Folk art has existed in Egypt since ancient times, though few contemporary artists pay attention to it. Artist Salah Bisar, best known for his paintings of circus shows and saints’ anniversaries, is the exception. In his latest exhibition at Ubuntu Gallery, “Glee”, he showed 20 small gouache paintings depicting Egyptian folk art.
Born in 1952 in Shanawan, a village in Menoufiya governorate in the Nile Delta, Bisar came to Cairo to study at the art college in Zamalek.
“I felt like a stranger in the huge and horrible capital. I did not dare talk to anyone for a long time. That is why I chose to live in popular neighbourhoods, like Sayeda Zeinab, and Al-Muizz Street, which were larger versions of the village in terms of social relations.
“Depicting life in a typical Egyptian village was something other artists did too, notably the novelist Abdel-Hakim Qassim in The Seven Days of Man. My memories of my village come back in black and white, taking on colour only when they concern a saint’s anniversary or a Sufi ritual.
“I remember the different processions of each group of artisans during the prophet’s anniversary, in which carpenters, fishermen and bakers each had a pageant. It was delightful to see as a child, and since they improvised, often humorously, it was also a learning experience.
“I also remember an influential experience when I was a primary school student: how we stood in line to welcome the procession of the late president Gamal Abdel-Nasser and Che Guevara on their way to visit one of the national manufacturing companies in Menoufiya.”
The son of a government employee who owned a small plot of land, Bisar developed a passion for peasants and their way of life. “I used to join them for the harvest of cotton and other crops. It was very enjoyable.”
Like all village children living in the late 1950s, he would invent his own toys using old cans, matchboxes, thread, and so on. This might have influenced his paintings later on; he developed a peculiar style emphasising cheerful, vivid colours and simple, improvised lines.
After graduating in 1975, Bisar continued to live in different parts of Cairo, such as a small apartment on Nubar Street downtown, where he used to observe the Salaheddin Citadel and some popular celebrations from his seventh floor balcony.
“Actually, at the time, popular festivities were an exciting source of inspiration to visual artists and poets. Take The Grand Night by Salah Jahin, for example. After all these years, I am still keen on attending popular festivities, especially saints’ anniversaries that attract people from different governorates. There are still some traditions that bring pleasure to my heart, such as people who set up swings, moving from town to town to entertain children.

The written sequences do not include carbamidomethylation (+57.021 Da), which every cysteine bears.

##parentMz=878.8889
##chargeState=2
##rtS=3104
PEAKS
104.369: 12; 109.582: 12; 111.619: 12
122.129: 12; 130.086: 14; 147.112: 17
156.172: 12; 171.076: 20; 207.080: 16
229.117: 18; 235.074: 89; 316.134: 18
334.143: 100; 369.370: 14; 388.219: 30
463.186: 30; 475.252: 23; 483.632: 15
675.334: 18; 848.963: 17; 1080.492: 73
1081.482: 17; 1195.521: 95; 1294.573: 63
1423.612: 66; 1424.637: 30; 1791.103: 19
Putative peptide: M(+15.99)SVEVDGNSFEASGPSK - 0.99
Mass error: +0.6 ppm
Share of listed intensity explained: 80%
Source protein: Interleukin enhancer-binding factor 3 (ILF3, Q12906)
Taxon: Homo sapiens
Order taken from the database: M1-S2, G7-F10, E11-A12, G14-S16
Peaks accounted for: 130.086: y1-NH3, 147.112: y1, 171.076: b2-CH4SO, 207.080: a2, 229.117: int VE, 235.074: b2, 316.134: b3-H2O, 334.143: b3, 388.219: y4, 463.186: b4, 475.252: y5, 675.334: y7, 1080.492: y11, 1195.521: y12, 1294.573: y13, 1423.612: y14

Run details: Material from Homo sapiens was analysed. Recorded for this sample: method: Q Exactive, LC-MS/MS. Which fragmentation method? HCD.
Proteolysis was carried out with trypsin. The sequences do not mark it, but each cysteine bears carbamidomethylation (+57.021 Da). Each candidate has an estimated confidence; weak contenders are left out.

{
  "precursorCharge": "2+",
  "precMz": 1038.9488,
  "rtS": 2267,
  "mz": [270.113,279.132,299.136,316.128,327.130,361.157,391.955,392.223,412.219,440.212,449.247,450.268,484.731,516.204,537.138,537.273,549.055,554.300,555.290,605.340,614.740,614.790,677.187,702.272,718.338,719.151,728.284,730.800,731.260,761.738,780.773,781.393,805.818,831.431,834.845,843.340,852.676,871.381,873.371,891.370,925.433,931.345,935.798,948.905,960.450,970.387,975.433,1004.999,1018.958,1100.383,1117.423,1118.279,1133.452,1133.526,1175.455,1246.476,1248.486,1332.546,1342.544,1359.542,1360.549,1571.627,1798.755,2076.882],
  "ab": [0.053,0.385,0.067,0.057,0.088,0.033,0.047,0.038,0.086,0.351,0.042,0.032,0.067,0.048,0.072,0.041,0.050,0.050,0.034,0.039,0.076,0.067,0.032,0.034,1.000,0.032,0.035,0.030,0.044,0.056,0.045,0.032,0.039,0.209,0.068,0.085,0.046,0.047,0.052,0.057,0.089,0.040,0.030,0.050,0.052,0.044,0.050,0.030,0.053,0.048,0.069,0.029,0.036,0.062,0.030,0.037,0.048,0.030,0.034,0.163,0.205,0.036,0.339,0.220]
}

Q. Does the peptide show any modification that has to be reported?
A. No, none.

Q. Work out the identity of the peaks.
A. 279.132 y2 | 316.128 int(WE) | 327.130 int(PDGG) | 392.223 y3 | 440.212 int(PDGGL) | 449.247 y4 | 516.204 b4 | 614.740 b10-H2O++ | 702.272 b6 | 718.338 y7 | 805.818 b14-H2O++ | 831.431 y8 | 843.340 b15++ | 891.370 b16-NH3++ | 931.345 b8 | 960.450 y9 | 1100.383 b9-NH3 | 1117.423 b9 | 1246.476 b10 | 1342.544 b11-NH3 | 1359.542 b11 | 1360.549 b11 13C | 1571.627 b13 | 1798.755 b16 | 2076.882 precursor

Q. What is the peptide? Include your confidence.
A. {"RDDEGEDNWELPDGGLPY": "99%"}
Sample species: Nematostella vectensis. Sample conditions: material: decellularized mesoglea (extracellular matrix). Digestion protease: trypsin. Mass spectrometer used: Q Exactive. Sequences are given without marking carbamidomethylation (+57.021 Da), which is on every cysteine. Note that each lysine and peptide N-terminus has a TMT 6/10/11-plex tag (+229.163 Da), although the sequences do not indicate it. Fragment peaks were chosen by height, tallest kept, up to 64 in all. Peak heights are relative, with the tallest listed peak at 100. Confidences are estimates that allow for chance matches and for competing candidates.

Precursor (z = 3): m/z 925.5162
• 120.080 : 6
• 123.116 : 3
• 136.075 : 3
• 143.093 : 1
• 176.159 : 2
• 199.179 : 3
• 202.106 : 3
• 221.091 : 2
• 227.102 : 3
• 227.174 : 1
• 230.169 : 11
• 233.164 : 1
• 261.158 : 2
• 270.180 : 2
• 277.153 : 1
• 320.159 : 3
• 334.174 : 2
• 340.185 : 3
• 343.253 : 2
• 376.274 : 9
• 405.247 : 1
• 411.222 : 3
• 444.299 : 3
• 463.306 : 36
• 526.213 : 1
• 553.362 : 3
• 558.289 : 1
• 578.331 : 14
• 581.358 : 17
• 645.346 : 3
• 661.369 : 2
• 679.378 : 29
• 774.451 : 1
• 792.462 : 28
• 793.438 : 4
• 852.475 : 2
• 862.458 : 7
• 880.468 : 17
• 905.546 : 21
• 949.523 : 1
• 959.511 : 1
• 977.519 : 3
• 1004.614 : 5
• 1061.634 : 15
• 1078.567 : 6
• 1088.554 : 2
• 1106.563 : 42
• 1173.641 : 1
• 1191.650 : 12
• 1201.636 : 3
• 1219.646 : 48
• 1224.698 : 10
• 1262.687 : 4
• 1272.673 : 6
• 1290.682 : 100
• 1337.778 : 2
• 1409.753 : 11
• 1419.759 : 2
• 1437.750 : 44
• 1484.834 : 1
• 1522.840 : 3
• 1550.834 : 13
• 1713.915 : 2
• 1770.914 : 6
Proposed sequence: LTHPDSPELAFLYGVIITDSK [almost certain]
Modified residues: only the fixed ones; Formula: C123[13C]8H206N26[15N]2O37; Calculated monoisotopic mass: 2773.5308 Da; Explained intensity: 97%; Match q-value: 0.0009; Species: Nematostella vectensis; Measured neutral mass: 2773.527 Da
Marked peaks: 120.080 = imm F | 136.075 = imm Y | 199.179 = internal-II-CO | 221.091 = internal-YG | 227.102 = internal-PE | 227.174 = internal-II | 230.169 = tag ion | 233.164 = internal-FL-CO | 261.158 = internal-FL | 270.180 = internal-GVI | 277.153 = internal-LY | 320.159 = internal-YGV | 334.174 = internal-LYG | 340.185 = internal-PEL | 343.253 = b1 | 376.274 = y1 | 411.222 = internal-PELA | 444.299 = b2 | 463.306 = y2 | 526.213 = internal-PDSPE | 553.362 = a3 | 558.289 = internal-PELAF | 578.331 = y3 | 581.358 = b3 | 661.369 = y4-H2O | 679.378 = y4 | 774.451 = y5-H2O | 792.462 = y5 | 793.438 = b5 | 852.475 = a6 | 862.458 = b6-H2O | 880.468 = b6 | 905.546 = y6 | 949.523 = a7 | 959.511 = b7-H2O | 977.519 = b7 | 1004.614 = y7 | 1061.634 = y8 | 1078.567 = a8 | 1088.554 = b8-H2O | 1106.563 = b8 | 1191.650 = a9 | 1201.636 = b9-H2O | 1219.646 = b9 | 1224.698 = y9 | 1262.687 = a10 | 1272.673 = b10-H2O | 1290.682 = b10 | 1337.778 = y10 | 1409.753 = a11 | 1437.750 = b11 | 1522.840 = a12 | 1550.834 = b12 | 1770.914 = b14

“Creativity is a mysterious moment beyond consciousness. I have seen so many colour compositions. However, I was keen on portraying the scenes of this collection using vivid, unmixed colours, which is the main feature of folk art.
“Conflict in the Arab region has gone to the extreme. It is saddening to see all these negative and horrible events. I believe that art is one of the spaces where humanity can find salvation.”
For Bisar, working as a critic has been a double-edged sword; it enriched his understanding of art history and its different schools and new trends, but at times it slowed his development as an artist.
But art criticism, he says, has deteriorated compared to the way it was in the golden age of art movement in the 1960s, when critics played an enlightening and leading role. “There is a dramatic crisis in the visual arts scene today, and we need to figure out how to solve it.”
However, Bisar, just like his mentor Hussein Bikar, one of the prominent painters in the 20th century and the founder of the Sindbad children’s magazine, has also designed book covers. He has produced over 150 books for children in different age categories, and some of these won awards — at the Frankfurt Book Fair in 1997, and the Bologna Book Fair in 2000.
“Children enjoy drawings that stimulate their imagination, and curiosity, and I enjoy doing that,” he says modestly.
This was Bisar’s seventh solo exhibition, and it took him almost a year to finish the collection. The artist has been on many experimental tracks in his career, and he sees his 33cmx33cm paintings as a result of these journeys.
“I am a child inside. A child who is himself suffering from conflicting feelings. I always try to nurture this child.”
Bisar’s paintings adhere to the format of the popular arts school; each is filled with different elements, movement is essential, perspective and proportion are for the most part ignored. Bisar also benefited from the rich legacy of Egyptian proverbs, and popular stories.
The artist chose gouache, which can be thinned with water, for its opaque matte finish, and its primal intensity. This is appropriate in a cheerful collection celebrating living creatures. Salah made many sketches for each painting. The small, expressive paintings have the same elements: the clown, the swing, horses, playful kids raising flags, cats, among others. Although the elements are repeated one way or another, the viewer does not feel bored because the composition and the colour rhythm is different each time. Some paintings have a geometric design, with an invisible triangle cleverly and beautifully made to represent different elements every time it occurs.
“Horses of different breeds and colours were an essential element of popular festivities back in my village; they were trained to dance to a beat. It was a regular scene. As children, we used to deal with different creatures: cats, dogs, chicken, horses, butterflies, roosters, even bees. This exhibition is a call for humanity to find nature and peace.”
*A version of this article appears in print in the 5 December, 2019 edition of Al-Ahram Weekly.